Friday, December 23, 2016

The Christmas That Almost Wasn't

Hard to believe, but a Christmas favorite for young and old almost never happened.

Charlie Brown and all the characters of the comic strip Peanuts have been loved by children and adults for years. The complex personalities, dialogue and carefully crafted stories brought to life in a few frames on a printed page are sheer genius.

Charles Schulz, creator of Peanuts, offered this synopsis of the comic strip. “All the loves in the strip are unrequited; all the baseball games are lost; all the test scores are D-minuses; the Great Pumpkin never comes; and the football is always pulled away.” - Smithsonian Magazine

But through all the disappointments there are triumphs and lessons in life. Peanuts offers intriguing insight into the human psyche through the eyes of children.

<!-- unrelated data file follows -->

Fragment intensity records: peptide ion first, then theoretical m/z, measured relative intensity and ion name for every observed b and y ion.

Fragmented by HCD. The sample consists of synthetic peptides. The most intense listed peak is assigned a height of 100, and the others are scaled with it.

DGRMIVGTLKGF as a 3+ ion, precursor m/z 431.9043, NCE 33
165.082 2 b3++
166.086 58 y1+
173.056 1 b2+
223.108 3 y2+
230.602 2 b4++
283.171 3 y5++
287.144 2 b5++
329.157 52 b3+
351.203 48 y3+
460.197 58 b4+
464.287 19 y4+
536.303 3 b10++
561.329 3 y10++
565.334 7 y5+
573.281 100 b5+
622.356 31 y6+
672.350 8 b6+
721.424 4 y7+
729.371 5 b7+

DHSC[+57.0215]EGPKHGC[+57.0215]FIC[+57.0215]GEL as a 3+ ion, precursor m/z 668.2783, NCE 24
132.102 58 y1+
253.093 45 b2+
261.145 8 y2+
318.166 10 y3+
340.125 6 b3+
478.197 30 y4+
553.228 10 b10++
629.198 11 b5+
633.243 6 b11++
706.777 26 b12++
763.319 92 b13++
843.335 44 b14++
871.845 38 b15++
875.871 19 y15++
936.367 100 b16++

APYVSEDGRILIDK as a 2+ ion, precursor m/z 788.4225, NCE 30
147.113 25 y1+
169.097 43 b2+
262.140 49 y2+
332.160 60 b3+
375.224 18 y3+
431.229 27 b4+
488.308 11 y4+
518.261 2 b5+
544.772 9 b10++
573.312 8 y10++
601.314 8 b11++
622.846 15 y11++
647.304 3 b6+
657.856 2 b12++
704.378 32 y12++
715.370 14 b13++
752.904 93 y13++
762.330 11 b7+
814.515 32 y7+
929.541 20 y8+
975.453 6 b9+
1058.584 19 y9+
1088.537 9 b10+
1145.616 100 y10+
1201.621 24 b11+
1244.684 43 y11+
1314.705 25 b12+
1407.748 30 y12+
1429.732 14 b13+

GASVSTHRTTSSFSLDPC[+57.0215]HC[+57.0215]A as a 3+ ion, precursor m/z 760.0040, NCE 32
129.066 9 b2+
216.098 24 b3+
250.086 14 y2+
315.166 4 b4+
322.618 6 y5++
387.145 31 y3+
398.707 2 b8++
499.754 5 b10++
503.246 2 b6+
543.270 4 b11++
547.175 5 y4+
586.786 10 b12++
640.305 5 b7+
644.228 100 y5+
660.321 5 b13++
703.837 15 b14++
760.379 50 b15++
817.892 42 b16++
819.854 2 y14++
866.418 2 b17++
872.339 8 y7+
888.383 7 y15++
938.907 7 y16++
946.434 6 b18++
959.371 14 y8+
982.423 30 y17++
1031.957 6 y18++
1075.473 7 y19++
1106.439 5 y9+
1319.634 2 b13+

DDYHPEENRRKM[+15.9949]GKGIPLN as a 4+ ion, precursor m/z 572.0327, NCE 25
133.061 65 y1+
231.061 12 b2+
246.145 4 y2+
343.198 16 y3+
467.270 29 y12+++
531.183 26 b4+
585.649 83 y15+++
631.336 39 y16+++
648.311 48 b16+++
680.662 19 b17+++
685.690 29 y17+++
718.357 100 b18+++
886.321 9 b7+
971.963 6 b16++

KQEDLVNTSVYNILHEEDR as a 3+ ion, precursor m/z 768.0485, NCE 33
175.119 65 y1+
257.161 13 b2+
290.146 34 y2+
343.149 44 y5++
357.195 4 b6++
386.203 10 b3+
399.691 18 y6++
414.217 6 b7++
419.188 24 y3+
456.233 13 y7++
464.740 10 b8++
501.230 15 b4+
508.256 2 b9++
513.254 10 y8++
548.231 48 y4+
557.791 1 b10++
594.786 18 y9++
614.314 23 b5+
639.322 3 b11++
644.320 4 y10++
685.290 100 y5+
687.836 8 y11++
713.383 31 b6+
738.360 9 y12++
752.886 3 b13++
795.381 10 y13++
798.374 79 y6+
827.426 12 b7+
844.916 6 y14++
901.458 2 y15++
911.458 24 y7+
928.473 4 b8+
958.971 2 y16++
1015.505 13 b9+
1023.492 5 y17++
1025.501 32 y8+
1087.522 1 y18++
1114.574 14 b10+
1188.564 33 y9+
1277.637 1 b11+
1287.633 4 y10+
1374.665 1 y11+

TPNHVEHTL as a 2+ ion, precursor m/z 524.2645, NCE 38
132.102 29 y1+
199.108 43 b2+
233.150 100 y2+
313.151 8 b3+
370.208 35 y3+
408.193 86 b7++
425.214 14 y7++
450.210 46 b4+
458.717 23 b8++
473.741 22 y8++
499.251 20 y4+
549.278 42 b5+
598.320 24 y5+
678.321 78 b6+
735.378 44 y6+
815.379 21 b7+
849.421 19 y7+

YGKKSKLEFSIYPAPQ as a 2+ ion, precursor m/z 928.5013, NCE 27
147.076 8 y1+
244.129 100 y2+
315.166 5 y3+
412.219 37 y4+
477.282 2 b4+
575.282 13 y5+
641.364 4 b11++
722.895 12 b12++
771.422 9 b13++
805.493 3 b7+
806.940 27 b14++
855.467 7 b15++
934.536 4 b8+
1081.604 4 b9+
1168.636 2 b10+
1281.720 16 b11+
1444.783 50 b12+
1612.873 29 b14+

Until 1965 Christmas themed television shows consisted mostly of old movies with a smattering of cartoon shows aimed at children. The animated "Rudolph the Red Nosed Reindeer" had been a hit for years. But was the TV viewing audience ready for a Christmas show with Charlie Brown, Lucy, Linus, Snoopy and the gang?

When the show aired for executives at CBS they were underwhelmed. The voices weren't right. The story didn't fit their idea of what a children's Christmas cartoon should look like.

And then there was the closing scene.

As Lucy and the gang walk off the stage leaving Charlie Brown to exclaim "Doesn't anyone know what Christmas is about?", enter Linus, stage left. Out of the mouths of babes come wise sayings. Linus' 60 second soliloquy sums up the meaning of Christ's mass, or what we refer to as Christmas.

From our house to yours, we wish you a Merry Christmas. Blessings.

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